Styopa Avanessian, 65 y.o., sports teacher – Former mayor of Madaghis village during the 90-94 war, and also was part of the liberation army. He hasn’t left the village since the conflict in order to bring his help to the villagers. Before the beginning of the attacks, Magadhis had 672 residents, yet only 200 villagers returned. His son, Zaven, is the present mayor. On the night of April 2nd, he went to survey the damage done to the village. During this time, a missile exploded next to his car and he was badly injured. As a result of his injuries, he spent 15 days in the hospital. On April 5th, he sent his family to Erevan. In the village, 34 houses were hit, and there were numerous casualties. Since then he’s been helping to build a hospital in case there is a new attack.
Gasparian Nela – Resident from the village of Madaghis, with her family – She was the village’s mayor in 1994 during the first war. On the night of Apr. 2 at 2 AM, Gasparian and her family were awoken by the sound of bombs. One of the missiles exploded next to their house, and all the windows were shattered. They couldn’t get out for 3 hours because
of the gun fights outside of their home. The family’s father decided to hide his children under his bed because their biggest fear was that the Azeri army would come in and kill the entire family. Later, the village’s chief arrived to take them to a shelter in a nearby village. Since the beginning of the conflict, they all returned to live in the village where they
were born. They don’t want to go and they cannot imagine living in a different place.
Talish Elementary School’s gymnasium – Presently destroyed, it was the first building hit by the bombings. Since then, all the residents from Talish live in hotels in Stepanakert. No one has been able to come back, as there are regularly sniper shots on the villagers who come back to visit their destroyed house.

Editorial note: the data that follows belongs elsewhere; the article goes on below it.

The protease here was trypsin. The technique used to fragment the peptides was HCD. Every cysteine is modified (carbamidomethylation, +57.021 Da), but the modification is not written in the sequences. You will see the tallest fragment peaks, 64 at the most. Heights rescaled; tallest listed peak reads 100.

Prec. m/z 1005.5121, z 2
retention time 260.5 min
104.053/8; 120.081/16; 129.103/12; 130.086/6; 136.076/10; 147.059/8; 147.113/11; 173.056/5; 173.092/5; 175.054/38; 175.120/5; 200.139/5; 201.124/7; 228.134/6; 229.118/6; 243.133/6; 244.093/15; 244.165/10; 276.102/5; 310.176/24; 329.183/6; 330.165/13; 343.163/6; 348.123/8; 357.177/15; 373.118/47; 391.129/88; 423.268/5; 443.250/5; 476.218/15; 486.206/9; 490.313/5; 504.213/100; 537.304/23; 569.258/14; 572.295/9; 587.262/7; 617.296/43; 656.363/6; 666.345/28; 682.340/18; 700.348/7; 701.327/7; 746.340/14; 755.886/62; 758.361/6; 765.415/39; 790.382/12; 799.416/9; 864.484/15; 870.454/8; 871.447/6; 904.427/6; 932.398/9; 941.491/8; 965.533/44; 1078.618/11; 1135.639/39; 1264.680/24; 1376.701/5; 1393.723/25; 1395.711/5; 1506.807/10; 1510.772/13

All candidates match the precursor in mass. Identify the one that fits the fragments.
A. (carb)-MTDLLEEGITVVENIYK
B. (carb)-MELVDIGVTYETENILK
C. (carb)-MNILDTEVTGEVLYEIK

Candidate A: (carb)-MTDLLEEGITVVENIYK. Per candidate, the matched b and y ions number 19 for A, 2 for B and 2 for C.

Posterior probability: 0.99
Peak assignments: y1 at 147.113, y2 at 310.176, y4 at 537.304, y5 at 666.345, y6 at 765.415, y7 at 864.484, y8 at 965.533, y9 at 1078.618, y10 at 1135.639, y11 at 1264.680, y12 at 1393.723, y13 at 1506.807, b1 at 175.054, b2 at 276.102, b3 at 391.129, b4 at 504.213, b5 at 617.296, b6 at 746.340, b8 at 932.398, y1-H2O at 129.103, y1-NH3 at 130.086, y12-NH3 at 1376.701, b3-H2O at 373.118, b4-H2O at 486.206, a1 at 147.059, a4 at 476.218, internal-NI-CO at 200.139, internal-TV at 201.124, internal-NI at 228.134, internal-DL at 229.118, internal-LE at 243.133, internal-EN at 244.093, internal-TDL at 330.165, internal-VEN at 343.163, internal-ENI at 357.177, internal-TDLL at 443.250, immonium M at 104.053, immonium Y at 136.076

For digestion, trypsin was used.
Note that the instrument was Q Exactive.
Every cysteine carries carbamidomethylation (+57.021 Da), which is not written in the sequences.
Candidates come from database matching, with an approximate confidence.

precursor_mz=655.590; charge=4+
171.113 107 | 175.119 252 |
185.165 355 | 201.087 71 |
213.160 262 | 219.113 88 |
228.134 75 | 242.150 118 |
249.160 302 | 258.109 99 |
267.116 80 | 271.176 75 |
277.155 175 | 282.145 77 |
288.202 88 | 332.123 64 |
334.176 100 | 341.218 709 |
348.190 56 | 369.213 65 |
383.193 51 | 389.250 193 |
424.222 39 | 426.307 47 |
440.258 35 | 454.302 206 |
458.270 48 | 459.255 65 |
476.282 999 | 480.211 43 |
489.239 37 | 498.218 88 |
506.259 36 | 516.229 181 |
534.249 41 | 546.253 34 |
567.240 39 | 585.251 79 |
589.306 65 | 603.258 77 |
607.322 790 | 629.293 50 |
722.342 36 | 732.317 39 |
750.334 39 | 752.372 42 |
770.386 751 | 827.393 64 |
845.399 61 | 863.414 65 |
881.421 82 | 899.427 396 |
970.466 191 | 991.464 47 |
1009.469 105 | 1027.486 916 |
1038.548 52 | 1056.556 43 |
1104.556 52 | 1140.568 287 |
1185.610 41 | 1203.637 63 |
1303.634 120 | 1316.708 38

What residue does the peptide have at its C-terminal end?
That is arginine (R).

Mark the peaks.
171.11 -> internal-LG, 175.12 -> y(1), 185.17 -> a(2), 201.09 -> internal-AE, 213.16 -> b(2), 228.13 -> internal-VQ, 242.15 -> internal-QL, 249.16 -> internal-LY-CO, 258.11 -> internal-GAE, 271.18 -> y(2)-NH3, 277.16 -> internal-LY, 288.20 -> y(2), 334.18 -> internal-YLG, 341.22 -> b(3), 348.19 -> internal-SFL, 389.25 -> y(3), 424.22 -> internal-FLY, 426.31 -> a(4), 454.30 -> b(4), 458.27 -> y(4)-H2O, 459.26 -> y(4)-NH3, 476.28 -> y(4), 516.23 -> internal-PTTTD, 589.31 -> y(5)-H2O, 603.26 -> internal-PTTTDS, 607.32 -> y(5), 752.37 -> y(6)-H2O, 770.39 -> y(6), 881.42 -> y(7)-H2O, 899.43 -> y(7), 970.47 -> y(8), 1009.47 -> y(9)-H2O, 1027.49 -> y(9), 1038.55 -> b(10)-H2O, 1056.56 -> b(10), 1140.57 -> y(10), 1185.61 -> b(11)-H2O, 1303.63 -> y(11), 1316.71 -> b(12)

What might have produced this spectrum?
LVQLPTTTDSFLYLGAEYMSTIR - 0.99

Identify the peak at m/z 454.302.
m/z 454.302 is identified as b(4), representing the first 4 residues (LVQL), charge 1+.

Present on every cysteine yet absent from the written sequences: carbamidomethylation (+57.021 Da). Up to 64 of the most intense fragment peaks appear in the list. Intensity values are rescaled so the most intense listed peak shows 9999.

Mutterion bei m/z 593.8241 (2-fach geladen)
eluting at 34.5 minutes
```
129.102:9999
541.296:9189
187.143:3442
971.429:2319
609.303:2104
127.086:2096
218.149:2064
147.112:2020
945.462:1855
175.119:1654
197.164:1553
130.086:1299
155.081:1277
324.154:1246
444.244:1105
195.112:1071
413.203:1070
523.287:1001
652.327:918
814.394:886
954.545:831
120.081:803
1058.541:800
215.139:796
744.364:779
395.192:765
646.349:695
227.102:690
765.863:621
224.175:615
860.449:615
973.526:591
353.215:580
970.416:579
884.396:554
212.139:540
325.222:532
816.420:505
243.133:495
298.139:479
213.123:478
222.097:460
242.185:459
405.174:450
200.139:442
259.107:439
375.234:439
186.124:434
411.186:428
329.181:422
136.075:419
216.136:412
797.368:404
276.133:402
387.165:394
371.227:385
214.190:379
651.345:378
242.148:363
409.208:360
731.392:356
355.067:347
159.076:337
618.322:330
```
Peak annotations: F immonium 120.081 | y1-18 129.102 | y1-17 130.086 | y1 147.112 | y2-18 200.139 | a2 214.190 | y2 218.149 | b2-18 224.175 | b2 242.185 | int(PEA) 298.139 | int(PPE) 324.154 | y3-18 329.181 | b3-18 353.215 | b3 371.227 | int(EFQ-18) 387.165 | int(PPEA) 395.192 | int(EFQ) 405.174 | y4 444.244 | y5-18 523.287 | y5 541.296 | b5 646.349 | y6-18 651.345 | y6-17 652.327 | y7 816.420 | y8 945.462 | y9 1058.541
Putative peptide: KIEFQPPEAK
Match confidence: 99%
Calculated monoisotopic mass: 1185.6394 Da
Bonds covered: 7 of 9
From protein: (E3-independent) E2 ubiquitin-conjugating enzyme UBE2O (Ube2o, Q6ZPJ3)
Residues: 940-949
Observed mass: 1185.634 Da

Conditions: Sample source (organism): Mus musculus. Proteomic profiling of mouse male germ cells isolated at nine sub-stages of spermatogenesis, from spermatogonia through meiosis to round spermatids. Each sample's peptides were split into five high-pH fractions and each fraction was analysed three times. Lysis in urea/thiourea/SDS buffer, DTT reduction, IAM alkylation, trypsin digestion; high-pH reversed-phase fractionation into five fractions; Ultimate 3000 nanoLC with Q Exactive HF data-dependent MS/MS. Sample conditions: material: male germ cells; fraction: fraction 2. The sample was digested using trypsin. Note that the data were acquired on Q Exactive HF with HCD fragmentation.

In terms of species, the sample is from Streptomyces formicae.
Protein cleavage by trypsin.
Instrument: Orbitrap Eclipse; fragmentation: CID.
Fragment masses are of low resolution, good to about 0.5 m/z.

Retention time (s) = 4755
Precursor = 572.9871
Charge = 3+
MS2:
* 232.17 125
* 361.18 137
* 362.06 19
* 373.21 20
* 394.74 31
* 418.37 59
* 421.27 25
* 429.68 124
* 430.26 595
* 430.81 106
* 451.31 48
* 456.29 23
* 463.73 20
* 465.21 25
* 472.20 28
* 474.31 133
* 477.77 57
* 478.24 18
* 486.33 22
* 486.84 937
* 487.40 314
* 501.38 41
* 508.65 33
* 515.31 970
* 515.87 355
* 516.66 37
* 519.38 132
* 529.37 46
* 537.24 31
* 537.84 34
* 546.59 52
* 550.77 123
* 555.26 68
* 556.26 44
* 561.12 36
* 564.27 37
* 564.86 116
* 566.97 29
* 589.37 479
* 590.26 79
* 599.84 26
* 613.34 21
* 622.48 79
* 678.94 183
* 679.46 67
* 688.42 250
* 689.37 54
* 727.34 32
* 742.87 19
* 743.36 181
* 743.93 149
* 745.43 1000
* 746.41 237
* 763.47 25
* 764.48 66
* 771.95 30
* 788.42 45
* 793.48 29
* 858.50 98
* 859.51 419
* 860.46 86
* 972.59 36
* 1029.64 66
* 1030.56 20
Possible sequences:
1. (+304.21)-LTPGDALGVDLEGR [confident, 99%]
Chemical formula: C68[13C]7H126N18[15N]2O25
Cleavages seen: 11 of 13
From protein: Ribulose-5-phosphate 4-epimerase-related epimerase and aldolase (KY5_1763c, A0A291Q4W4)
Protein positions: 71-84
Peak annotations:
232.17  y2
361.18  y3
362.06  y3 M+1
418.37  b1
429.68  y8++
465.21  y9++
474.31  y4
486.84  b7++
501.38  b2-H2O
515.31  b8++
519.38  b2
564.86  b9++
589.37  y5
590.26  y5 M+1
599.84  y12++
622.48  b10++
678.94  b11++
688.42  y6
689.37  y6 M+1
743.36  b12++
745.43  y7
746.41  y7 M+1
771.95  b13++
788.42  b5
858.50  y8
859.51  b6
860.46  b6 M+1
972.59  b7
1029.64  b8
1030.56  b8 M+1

Eric and Aris – They’re back from the war front to rest at the barracks for a few days before returning to their line of duty.
Tigrane – A soldier resting in the barracks, and is revealing the miniature model of a church he built himself.
Martakert village – Soldiers parading in front of the spectators who came to celebrate the village’s Independence Day.
Stepanakert barracks – Armen is 19 years of age and has been in the army for one year. The soldiers live in the barracks before they are sent to the front lines. They’re all between 18-20 years old. Everyday, they undergo real situation training in order to prepare for battle. They’re also taught first aid so they can rescue their injured comrades.
Stepanakert barracks – The soldiers in a lounge relaxing in front of the TV.
On the road to the front – Soldiers leaving the barracks to get back to the front lines.
Mouchegh, 19 years old – He resides at a look-out post every day in case of an attack from the opposing army. The front is 500m away. After the army, he wishes to go back to university and find a job. His dream is to become a veterinarian.
Chamik, 20 years old – He’s in the trenches, at the monitoring station – The soldiers permanently watch any activity from the Azeri army, only 500m away from them.
To view more of Alexis’ work, please visit his website.